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Ex-Ambassador Bolton Criticizes Clinton Trip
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Ex-Ambassador Bolton Criticizes Clinton Trip



On yesterday's program, I spoke with Evans Revere. He was the State Department's main liaison with North Korea from 1998 to 2000. He's now president of the Korea Society, and he said the choice of President Clinton to go to North Korea was a good one. Well today, a different view. John Bolton says President Clinton's trip was a bad idea. Bolton was U.S. ambassador to the United Nations in the Bush administration.

BRAND: Writing in the Washington Post, he calls the visit a quote, knee-jerk impulse for negotiations, and poorly thought-out gesture politics. John Bolton joins me now, and what do you mean by that - poorly thought-out gesture politics?

Mr. JOHN BOLTON (Former U.S. Ambassador, United Nations): Well, I think, obviously, we're all delighted that the two reporters have been released, but any president needs to think beyond the immediate humanitarian need and consider the risk that he might be causing to other Americans in other circumstances by encouraging rogue states, or terrorists, from doing this sort of thing: kidnapping Americans, holding them hostage, holding them for ransom, in effect. And the symbolism of a former president going to meet with Kim Jong Il, I think is something that benefits Kim Jong Il a lot more than the United States, and that only encourages others to do the same thing. You know, we face a situation in Iran, even as we speak, where three American hikers somehow or another found themselves in Iran, apprehended by Iranian security forces and are being accused, by some political figures in Iran, of being CIA agents. So you can bet that in Tehran, they watched this little performance in North Korea and are no doubt calculating how they might use it to their advantage.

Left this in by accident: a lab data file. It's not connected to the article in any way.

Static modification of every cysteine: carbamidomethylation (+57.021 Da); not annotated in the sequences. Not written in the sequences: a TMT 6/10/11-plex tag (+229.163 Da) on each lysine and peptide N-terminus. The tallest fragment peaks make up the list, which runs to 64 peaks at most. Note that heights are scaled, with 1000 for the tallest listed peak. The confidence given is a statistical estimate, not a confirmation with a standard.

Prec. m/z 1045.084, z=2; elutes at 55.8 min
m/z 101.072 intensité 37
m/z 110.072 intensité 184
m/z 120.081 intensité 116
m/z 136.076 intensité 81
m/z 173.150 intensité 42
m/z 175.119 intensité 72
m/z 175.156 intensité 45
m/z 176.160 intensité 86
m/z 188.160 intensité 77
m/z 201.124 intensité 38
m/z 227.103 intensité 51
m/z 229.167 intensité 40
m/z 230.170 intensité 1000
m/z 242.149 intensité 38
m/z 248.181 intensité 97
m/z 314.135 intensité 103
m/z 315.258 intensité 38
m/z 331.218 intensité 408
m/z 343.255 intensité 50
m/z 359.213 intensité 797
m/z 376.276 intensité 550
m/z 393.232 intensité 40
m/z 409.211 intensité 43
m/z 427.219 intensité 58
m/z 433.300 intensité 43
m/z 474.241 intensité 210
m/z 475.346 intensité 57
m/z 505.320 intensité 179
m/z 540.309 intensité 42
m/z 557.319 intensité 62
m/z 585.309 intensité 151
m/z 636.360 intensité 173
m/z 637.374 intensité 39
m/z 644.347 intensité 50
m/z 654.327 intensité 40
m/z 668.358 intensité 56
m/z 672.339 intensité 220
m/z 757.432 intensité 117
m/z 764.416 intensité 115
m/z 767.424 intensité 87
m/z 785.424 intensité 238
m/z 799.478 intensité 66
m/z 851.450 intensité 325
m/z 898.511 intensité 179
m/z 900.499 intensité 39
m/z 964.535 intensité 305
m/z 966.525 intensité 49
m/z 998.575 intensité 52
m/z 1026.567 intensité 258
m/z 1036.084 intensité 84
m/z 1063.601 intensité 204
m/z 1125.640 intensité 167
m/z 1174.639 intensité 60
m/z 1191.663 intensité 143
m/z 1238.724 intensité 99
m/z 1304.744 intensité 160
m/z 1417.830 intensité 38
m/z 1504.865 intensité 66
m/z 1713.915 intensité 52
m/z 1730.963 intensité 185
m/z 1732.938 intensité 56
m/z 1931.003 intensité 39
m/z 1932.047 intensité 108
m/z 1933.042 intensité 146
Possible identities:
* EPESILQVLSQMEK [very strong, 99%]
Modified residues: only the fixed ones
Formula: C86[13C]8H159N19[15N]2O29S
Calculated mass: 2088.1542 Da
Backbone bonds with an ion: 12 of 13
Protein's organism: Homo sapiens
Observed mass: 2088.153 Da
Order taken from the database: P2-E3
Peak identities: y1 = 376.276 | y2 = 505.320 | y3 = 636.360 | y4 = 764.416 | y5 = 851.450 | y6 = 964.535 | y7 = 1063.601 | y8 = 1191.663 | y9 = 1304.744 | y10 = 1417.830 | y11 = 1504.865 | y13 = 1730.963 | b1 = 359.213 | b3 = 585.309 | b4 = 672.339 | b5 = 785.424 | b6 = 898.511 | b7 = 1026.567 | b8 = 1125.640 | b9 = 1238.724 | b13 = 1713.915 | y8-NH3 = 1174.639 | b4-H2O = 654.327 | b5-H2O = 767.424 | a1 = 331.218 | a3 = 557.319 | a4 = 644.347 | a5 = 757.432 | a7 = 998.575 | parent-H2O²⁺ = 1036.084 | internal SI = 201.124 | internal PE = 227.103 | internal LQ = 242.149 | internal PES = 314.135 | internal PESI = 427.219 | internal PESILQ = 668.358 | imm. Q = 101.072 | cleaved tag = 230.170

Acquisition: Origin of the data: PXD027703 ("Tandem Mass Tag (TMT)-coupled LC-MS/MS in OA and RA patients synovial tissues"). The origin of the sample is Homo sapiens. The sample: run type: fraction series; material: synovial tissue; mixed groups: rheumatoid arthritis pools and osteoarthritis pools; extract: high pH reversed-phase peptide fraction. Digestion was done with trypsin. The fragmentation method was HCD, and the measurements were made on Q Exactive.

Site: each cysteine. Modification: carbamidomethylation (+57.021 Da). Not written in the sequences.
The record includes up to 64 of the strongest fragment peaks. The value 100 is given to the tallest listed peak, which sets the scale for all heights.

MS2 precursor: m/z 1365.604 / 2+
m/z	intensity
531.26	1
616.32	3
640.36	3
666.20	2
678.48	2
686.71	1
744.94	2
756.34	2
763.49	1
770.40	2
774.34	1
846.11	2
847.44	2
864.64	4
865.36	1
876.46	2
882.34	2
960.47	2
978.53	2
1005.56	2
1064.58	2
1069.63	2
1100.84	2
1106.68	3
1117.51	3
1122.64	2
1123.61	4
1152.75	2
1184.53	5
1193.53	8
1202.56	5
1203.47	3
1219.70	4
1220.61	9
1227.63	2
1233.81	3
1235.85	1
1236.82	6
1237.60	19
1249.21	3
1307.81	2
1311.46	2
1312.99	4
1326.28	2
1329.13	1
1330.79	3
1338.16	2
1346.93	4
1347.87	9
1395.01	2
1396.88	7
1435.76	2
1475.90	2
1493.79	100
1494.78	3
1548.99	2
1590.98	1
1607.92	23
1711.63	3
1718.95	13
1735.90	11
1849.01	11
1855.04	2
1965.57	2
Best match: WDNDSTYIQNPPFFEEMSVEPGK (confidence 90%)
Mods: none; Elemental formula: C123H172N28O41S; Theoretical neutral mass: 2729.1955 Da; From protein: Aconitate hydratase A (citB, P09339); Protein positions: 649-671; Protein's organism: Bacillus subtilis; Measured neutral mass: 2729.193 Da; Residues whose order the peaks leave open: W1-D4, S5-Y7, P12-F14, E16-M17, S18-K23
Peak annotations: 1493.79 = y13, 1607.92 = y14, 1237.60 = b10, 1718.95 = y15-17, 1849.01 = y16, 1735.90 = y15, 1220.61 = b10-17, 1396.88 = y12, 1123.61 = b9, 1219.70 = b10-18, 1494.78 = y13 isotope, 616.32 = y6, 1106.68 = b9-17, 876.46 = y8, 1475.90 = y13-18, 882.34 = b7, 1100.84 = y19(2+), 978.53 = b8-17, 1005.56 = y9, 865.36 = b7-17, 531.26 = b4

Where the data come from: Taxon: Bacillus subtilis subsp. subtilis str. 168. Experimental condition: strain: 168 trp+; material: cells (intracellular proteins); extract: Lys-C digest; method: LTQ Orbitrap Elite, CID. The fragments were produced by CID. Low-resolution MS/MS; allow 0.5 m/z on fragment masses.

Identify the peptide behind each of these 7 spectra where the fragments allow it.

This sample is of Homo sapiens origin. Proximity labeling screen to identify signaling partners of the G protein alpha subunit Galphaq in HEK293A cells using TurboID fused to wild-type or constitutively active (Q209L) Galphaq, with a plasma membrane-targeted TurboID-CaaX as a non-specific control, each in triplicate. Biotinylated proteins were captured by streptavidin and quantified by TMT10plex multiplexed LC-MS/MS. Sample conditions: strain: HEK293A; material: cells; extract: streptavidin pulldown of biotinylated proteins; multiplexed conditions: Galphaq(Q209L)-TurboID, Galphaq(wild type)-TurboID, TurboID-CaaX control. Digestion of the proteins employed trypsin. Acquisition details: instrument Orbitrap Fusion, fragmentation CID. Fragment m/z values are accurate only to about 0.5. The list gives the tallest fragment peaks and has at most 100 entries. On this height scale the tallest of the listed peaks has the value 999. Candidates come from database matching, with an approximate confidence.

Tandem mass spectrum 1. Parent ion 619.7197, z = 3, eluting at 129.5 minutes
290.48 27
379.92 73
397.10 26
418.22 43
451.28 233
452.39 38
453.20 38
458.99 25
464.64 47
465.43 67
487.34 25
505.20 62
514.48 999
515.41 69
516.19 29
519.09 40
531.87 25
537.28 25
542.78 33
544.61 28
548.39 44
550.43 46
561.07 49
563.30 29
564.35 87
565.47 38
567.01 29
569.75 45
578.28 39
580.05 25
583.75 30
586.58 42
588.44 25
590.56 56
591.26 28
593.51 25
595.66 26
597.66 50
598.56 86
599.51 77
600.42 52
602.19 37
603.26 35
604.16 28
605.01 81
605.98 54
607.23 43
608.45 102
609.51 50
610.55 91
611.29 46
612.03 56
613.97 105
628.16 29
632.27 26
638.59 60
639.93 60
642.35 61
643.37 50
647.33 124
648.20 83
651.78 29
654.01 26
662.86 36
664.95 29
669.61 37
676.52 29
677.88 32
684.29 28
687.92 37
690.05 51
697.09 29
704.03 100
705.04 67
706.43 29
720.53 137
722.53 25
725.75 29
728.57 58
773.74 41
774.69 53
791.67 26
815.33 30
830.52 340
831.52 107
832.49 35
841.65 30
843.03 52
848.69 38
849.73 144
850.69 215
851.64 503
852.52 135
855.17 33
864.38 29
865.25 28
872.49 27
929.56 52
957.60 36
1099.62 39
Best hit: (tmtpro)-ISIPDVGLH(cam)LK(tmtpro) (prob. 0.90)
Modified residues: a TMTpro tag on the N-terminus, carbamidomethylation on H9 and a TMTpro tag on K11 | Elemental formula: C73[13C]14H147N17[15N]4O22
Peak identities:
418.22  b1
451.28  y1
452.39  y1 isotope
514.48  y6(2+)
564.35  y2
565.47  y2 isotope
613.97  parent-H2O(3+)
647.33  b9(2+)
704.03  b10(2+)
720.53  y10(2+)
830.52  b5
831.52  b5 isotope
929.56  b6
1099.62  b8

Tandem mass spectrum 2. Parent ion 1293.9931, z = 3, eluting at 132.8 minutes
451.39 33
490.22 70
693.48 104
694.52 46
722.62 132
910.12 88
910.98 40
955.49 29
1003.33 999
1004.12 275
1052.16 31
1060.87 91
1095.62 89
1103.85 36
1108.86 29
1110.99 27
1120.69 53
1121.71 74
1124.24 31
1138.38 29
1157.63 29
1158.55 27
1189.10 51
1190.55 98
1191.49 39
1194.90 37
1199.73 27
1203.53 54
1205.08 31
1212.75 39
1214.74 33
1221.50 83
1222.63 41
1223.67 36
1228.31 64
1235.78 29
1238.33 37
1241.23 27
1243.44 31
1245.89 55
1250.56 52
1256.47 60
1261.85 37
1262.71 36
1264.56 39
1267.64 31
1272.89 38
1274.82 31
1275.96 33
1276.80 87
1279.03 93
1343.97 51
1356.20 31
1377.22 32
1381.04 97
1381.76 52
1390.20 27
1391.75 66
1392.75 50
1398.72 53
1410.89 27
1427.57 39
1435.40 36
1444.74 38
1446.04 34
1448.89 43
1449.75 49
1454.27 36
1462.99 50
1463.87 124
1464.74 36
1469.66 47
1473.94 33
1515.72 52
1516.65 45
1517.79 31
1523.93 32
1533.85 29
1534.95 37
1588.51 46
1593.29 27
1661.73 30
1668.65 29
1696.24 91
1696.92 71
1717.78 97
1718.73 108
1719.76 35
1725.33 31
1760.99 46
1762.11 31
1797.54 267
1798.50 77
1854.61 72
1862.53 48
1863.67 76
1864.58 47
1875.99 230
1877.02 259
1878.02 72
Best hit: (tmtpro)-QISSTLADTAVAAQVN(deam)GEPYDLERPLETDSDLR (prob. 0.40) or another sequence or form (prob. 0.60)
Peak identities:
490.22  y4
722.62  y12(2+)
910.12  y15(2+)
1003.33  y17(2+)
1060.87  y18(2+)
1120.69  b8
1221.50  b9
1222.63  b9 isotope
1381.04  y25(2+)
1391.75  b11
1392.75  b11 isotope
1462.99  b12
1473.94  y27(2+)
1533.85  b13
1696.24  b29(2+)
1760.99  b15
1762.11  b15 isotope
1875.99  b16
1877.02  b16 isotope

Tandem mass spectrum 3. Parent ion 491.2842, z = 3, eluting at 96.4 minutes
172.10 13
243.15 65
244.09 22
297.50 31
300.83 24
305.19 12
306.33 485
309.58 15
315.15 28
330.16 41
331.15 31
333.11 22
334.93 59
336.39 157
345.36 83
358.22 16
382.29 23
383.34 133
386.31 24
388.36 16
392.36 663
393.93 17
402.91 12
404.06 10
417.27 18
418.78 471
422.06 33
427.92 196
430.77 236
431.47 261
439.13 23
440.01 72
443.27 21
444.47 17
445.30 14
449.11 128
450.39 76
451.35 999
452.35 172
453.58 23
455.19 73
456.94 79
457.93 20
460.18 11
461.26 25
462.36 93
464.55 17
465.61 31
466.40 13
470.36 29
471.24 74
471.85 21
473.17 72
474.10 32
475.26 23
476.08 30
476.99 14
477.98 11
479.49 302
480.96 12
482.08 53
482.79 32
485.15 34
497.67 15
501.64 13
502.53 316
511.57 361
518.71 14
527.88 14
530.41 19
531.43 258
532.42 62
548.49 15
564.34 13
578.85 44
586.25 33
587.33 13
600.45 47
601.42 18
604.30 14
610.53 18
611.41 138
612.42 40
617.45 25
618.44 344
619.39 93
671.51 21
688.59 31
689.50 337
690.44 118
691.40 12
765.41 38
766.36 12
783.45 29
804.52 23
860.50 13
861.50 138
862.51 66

BRAND: Well, what do you think would have been a better way to deal with these two journalists in North Korea - leave them there?

Mr. BOLTON: Well, as I say, the president, as when he faces a decision of American soldiers in jeopardy, has to think of the welfare of the entire American population. I think the alternative would've been to have worked harder with China. I don't doubt the administration did work with China, but I think there was more there to say, that we needed these people released. And it may have taken a little bit longer, but I think when you look at the overall picture for 300 million Americans, that that's the course I would have taken.

BRAND: President Obama has said that there - or the White House has said that there had been no message from President Obama with former President Clinton about restarting nuclear talks. But even if some discussion did go on between Kim Jong Il and Bill Clinton over the nuclear issue, what's wrong with the idea that perhaps some renewed negotiations, perhaps the six-party talks again, will come out of this? What's wrong with that?

Mr. BOLTON: You know, we've been negotiating with North Korea to try and get them to give up their nuclear weapons program for 18 years. During which time, North Korea has pledged, on at least four separate occasions, to give that program up. North Korea loves to talk about its nuclear program. It gives it time to improve that program. It gives it legitimacy. So, negotiation is something that almost entirely benefits North Korea and doesn't result in coming any closer to the objective of eliminating the nuclear weapons program.

BRAND: Although, during the Bush administration when the talks were suspended, that didn't stop them from renewing their nuclear program.

Mr. BOLTON: Ma'am, they never stopped the nuclear program. They had nuclear weapons as early as the 1990s, according to most outside observers. When they signed the agreed framework with President Clinton in 1994, they began to violate it almost from the time the ink was dry. It's been, as best I think we can tell, pretty continuous for well over 20 years.

BRAND: John Bolton, thank you very much.

Mr. BOLTON: Okay, thank you.

BRAND: That was former U.S. Ambassador to the United Nations John Bolton. He's now a fellow at the American Enterprise Institute, a conservative think tank.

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